I had heard about whipping up chocolate and water before. A friend of mine makes it to cover her cakes much in the same way that I make a chocolate ganache. When she told me how she made her covering, though, I was shocked. They always tell you not to let water touch chocolate!!
So, before posting, I decided to investigate. People were claiming that the chocolate and water "mousse" was the easiest, best tasting chocolate mousse ever!! I had my doubts, but I decided to give it a chance.
So, here is how it works:
Chocolate "Mousse" 2
250g dark chocolate
1 cup water
Step 7: Melt Chocolate and Water and Whisk Together
Melt your chocolate with the water and mix it together. Place the bowl over another bowl filled with ice and water, and whisk the water and chocolate together. I tried using my electric mixer, as I do with my other recipe, and only managed to make a huge mess. So, I switched back to my egg beater. As it cools, it begins to solidify a bit. Whisk lightly. You don't want to whisk it too much or it will supposedly get grainy. I wanted to whisk mine more, though, because it didn't seem to be getting the nice, fluffy air bubbles that I'm used to seeing in my other mousse. I refrained, though.
Step 8: Pour Into Serving Containers and Chill
Once it solidified a bit more, I spooned it into containers, covered them, and put them into the fridge, just like I do with my usual mousse.
Step 9: Let the Taste Test Begin!!
So, the taste test began.
Neither my husband nor I (nor my friend who makes it for cakes) considered this "mousse" to be very mousse-like. My husband said it wasn't bad. It just tastes like a smooth chocolate dessert. There is no complexity of flavors. It basically just tastes exactly like whatever chocolate you used, slightly watered down. So, he tried my usual mousse again. Once he tried it, there was no going back. He wanted nothing to do with the water version.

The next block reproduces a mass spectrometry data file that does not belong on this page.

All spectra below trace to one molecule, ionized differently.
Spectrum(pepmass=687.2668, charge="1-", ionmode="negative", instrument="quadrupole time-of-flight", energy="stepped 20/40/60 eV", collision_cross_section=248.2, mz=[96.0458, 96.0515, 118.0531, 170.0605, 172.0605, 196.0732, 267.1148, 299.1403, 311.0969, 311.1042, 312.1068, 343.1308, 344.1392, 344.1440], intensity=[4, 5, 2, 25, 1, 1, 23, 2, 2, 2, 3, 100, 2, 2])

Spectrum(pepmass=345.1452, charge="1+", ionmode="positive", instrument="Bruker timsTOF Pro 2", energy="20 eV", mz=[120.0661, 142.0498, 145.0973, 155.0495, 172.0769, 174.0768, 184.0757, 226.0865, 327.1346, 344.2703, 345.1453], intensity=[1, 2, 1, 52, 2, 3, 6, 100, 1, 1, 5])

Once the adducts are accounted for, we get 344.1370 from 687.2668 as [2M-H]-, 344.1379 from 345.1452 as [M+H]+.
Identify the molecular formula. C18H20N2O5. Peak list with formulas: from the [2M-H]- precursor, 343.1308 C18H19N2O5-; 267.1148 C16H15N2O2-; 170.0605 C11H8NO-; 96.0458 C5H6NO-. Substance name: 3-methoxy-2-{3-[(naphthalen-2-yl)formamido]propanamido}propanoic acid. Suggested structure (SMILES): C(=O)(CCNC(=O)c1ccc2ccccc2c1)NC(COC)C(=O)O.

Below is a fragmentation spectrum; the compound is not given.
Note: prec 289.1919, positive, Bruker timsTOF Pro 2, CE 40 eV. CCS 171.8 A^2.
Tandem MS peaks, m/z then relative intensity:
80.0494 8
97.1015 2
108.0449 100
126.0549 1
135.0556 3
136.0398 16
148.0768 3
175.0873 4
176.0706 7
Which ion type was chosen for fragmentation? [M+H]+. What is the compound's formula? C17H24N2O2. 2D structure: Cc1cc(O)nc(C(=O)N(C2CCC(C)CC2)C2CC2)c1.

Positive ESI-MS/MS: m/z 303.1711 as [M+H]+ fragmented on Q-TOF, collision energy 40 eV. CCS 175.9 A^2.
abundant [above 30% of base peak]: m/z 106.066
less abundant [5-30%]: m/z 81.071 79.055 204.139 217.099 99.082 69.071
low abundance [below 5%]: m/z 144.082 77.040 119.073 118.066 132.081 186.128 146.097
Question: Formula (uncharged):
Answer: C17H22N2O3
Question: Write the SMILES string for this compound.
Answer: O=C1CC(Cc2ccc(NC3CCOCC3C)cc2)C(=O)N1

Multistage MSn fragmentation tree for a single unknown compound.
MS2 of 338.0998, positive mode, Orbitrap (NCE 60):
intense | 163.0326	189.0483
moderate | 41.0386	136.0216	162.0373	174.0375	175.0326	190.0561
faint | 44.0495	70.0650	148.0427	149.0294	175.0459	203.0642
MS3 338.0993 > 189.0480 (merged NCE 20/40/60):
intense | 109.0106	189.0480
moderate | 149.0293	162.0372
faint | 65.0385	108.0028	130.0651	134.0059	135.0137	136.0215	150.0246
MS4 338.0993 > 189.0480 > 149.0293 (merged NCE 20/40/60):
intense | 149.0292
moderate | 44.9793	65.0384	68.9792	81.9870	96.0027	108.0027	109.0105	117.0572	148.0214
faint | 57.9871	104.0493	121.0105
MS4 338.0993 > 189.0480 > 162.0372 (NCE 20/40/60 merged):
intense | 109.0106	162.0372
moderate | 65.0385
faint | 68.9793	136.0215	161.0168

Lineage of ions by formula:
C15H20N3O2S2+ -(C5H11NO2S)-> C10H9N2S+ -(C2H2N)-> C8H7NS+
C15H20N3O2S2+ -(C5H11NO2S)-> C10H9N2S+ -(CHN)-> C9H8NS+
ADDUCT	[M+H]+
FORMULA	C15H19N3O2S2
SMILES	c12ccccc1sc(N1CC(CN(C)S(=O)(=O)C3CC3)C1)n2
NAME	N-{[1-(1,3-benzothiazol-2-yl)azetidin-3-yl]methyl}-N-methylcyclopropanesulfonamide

My two year old tried the second mousse and spit it out! "Ese no!! Mommy, ese no es!!" (Not that one mommy!)
So, at our house, mousse one was the universal winner.
I tried to capture the difference in consistency with a picture. Mousse 1 is on the right, and mousse 2 is on the left.
I think the water "mousse" is OK, but think it is best suited for a cake filling or covering, and not as a stand alone "mousse." It is just too rich, and not fluffy enough. Plus, making the first mousse helps me use up my extra eggs, gives us a little more protein, and uses less chocolate for the resulting amount of mousse. That makes it cheaper in the end.
We have since finished my mousse (the first one), and the other sat in the fridge untouched until there were no other desserts available at home. We ate it, and without anything to compare with it anymore, it was pretty good. I would think it would be better if you substituted some of the water with liqueur or coffee.
I still doubt I would ever make it again because I also prefer chocolate ganache to that for covering cakes.
So, I'm curious to hear comments from anybody who is in love with the two-ingredient, water and chocolate mousse floating around the internet. Anybody?
Now I'm tempted to try making a chocolate mousse with only whipped cream and chocolate. Hmmm, I wonder if it would work.